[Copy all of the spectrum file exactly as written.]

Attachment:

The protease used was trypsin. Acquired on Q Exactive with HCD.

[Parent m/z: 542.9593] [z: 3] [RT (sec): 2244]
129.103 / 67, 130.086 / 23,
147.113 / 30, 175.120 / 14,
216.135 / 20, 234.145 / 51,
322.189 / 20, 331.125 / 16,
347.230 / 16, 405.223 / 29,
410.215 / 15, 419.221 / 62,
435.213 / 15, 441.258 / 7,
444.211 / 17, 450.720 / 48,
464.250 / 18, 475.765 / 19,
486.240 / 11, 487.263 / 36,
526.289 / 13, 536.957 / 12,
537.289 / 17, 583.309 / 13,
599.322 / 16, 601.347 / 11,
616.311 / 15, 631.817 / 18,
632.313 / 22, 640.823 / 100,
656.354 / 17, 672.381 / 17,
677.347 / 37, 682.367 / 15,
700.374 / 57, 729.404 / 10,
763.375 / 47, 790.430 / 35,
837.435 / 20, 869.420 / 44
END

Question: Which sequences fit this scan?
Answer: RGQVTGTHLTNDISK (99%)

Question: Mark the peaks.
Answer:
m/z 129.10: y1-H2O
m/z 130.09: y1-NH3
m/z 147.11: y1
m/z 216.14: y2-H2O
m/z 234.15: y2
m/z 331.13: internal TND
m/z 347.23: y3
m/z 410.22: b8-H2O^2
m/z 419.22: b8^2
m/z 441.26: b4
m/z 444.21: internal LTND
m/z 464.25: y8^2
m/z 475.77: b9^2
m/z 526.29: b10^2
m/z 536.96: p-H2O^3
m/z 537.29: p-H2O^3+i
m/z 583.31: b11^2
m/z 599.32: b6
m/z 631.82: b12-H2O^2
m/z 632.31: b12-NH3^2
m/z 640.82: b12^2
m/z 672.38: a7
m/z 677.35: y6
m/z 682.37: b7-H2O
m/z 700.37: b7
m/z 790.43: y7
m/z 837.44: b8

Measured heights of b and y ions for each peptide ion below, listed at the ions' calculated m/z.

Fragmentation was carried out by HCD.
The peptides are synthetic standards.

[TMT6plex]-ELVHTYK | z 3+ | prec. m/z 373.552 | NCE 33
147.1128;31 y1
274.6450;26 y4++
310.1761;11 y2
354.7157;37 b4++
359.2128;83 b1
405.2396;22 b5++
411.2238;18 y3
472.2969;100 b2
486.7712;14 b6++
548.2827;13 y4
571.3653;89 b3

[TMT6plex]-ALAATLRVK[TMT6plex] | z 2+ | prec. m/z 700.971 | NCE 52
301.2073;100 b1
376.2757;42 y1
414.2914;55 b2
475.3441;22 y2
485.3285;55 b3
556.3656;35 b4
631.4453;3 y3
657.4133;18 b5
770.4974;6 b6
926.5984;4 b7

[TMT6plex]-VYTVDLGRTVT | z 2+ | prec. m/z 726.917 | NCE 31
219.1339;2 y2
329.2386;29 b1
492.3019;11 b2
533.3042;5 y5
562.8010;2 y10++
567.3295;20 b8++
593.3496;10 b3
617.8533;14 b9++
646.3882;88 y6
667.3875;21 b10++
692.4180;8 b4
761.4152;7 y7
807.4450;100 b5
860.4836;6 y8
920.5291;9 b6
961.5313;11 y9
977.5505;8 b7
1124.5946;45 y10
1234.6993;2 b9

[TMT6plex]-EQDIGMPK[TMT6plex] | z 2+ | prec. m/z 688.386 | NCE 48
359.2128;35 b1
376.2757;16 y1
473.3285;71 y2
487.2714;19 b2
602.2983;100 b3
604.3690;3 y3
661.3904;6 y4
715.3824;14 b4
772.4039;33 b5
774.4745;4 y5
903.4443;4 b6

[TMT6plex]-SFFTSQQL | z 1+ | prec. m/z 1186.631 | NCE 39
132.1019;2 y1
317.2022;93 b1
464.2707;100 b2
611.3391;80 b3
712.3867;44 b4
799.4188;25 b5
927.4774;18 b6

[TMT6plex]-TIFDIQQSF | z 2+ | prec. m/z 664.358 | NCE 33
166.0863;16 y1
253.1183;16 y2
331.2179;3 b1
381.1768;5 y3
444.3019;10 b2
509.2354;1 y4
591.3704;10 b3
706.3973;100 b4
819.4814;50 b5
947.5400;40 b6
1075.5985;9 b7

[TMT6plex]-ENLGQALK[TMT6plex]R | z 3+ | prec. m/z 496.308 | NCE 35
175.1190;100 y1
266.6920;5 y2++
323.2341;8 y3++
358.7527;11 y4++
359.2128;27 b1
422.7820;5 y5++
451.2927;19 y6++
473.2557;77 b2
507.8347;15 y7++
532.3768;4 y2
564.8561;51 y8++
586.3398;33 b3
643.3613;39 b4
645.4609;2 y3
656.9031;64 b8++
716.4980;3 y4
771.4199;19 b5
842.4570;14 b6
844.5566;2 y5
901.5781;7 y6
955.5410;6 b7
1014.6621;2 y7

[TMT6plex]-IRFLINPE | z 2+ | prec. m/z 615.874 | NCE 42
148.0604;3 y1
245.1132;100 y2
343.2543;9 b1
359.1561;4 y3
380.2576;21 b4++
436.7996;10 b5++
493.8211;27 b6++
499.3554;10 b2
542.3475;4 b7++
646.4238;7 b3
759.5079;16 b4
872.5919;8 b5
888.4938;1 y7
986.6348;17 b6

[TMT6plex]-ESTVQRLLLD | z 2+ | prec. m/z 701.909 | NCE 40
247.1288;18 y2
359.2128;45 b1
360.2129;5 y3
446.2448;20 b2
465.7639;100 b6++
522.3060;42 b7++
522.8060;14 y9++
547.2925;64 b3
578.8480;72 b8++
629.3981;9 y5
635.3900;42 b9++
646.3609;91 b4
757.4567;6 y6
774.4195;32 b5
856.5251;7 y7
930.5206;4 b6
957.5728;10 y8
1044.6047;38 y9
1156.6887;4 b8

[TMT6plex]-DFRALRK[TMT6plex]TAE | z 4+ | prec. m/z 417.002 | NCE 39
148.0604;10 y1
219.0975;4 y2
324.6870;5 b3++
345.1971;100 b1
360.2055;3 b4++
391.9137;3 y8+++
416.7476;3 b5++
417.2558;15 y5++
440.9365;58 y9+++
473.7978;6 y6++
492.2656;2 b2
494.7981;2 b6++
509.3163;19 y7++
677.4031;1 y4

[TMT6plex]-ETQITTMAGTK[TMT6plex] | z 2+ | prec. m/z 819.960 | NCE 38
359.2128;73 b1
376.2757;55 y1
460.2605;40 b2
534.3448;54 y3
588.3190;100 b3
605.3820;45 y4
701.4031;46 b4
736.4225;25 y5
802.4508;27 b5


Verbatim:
The protease used was trypsin. Acquired on Q Exactive with HCD.

[Parent m/z: 542.9593] [z: 3] [RT (sec): 2244]
129.103 / 67, 130.086 / 23,
147.113 / 30, 175.120 / 14,
216.135 / 20, 234.145 / 51,
322.189 / 20, 331.125 / 16,
347.230 / 16, 405.223 / 29,
410.215 / 15, 419.221 / 62,
435.213 / 15, 441.258 / 7,
444.211 / 17, 450.720 / 48,
464.250 / 18, 475.765 / 19,
486.240 / 11, 487.263 / 36,
526.289 / 13, 536.957 / 12,
537.289 / 17, 583.309 / 13,
599.322 / 16, 601.347 / 11,
616.311 / 15, 631.817 / 18,
632.313 / 22, 640.823 / 100,
656.354 / 17, 672.381 / 17,
677.347 / 37, 682.367 / 15,
700.374 / 57, 729.404 / 10,
763.375 / 47, 790.430 / 35,
837.435 / 20, 869.420 / 44
END

Question: Which sequences fit this scan?
Answer: RGQVTGTHLTNDISK (99%)

Question: Mark the peaks.
Answer:
m/z 129.10: y1-H2O
m/z 130.09: y1-NH3
m/z 147.11: y1
m/z 216.14: y2-H2O
m/z 234.15: y2
m/z 331.13: internal TND
m/z 347.23: y3
m/z 410.22: b8-H2O^2
m/z 419.22: b8^2
m/z 441.26: b4
m/z 444.21: internal LTND
m/z 464.25: y8^2
m/z 475.77: b9^2
m/z 526.29: b10^2
m/z 536.96: p-H2O^3
m/z 537.29: p-H2O^3+i
m/z 583.31: b11^2
m/z 599.32: b6
m/z 631.82: b12-H2O^2
m/z 632.31: b12-NH3^2
m/z 640.82: b12^2
m/z 672.38: a7
m/z 677.35: y6
m/z 682.37: b7-H2O
m/z 700.37: b7
m/z 790.43: y7
m/z 837.44: b8

Measured heights of b and y ions for each peptide ion below, listed at the ions' calculated m/z.

Fragmentation was carried out by HCD.
The peptides are synthetic standards.

[TMT6plex]-ELVHTYK | z 3+ | prec. m/z 373.552 | NCE 33
147.1128;31 y1
274.6450;26 y4++
310.1761;11 y2
354.7157;37 b4++
359.2128;83 b1
405.2396;22 b5++
411.2238;18 y3
472.2969;100 b2
486.7712;14 b6++
548.2827;13 y4
571.3653;89 b3

[TMT6plex]-ALAATLRVK[TMT6plex] | z 2+ | prec. m/z 700.971 | NCE 52
301.2073;100 b1
376.2757;42 y1
414.2914;55 b2
475.3441;22 y2
485.3285;55 b3
556.3656;35 b4
631.4453;3 y3
657.4133;18 b5
770.4974;6 b6
926.5984;4 b7

[TMT6plex]-VYTVDLGRTVT | z 2+ | prec. m/z 726.917 | NCE 31
219.1339;2 y2
329.2386;29 b1
492.3019;11 b2
533.3042;5 y5
562.8010;2 y10++
567.3295;20 b8++
593.3496;10 b3
617.8533;14 b9++
646.3882;88 y6
667.3875;21 b10++
692.4180;8 b4
761.4152;7 y7
807.4450;100 b5
860.4836;6 y8
920.5291;9 b6
961.5313;11 y9
977.5505;8 b7
1124.5946;45 y10
1234.6993;2 b9

[TMT6plex]-EQDIGMPK[TMT6plex] | z 2+ | prec. m/z 688.386 | NCE 48
359.2128;35 b1
376.2757;16 y1
473.3285;71 y2
487.2714;19 b2
602.2983;100 b3
604.3690;3 y3
661.3904;6 y4
715.3824;14 b4
772.4039;33 b5
774.4745;4 y5
903.4443;4 b6

[TMT6plex]-SFFTSQQL | z 1+ | prec. m/z 1186.631 | NCE 39
132.1019;2 y1
317.2022;93 b1
464.2707;100 b2
611.3391;80 b3
712.3867;44 b4
799.4188;25 b5
927.4774;18 b6

[TMT6plex]-TIFDIQQSF | z 2+ | prec. m/z 664.358 | NCE 33
166.0863;16 y1
253.1183;16 y2
331.2179;3 b1
381.1768;5 y3
444.3019;10 b2
509.2354;1 y4
591.3704;10 b3
706.3973;100 b4
819.4814;50 b5
947.5400;40 b6
1075.5985;9 b7

[TMT6plex]-ENLGQALK[TMT6plex]R | z 3+ | prec. m/z 496.308 | NCE 35
175.1190;100 y1
266.6920;5 y2++
323.2341;8 y3++
358.7527;11 y4++
359.2128;27 b1
422.7820;5 y5++
451.2927;19 y6++
473.2557;77 b2
507.8347;15 y7++
532.3768;4 y2
564.8561;51 y8++
586.3398;33 b3
643.3613;39 b4
645.4609;2 y3
656.9031;64 b8++
716.4980;3 y4
771.4199;19 b5
842.4570;14 b6
844.5566;2 y5
901.5781;7 y6
955.5410;6 b7
1014.6621;2 y7

[TMT6plex]-IRFLINPE | z 2+ | prec. m/z 615.874 | NCE 42
148.0604;3 y1
245.1132;100 y2
343.2543;9 b1
359.1561;4 y3
380.2576;21 b4++
436.7996;10 b5++
493.8211;27 b6++
499.3554;10 b2
542.3475;4 b7++
646.4238;7 b3
759.5079;16 b4
872.5919;8 b5
888.4938;1 y7
986.6348;17 b6

[TMT6plex]-ESTVQRLLLD | z 2+ | prec. m/z 701.909 | NCE 40
247.1288;18 y2
359.2128;45 b1
360.2129;5 y3
446.2448;20 b2
465.7639;100 b6++
522.3060;42 b7++
522.8060;14 y9++
547.2925;64 b3
578.8480;72 b8++
629.3981;9 y5
635.3900;42 b9++
646.3609;91 b4
757.4567;6 y6
774.4195;32 b5
856.5251;7 y7
930.5206;4 b6
957.5728;10 y8
1044.6047;38 y9
1156.6887;4 b8

[TMT6plex]-DFRALRK[TMT6plex]TAE | z 4+ | prec. m/z 417.002 | NCE 39
148.0604;10 y1
219.0975;4 y2
324.6870;5 b3++
345.1971;100 b1
360.2055;3 b4++
391.9137;3 y8+++
416.7476;3 b5++
417.2558;15 y5++
440.9365;58 y9+++
473.7978;6 y6++
492.2656;2 b2
494.7981;2 b6++
509.3163;19 y7++
677.4031;1 y4

[TMT6plex]-ETQITTMAGTK[TMT6plex] | z 2+ | prec. m/z 819.960 | NCE 38
359.2128;73 b1
376.2757;55 y1
460.2605;40 b2
534.3448;54 y3
588.3190;100 b3
605.3820;45 y4
701.4031;46 b4
736.4225;25 y5
802.4508;27 b5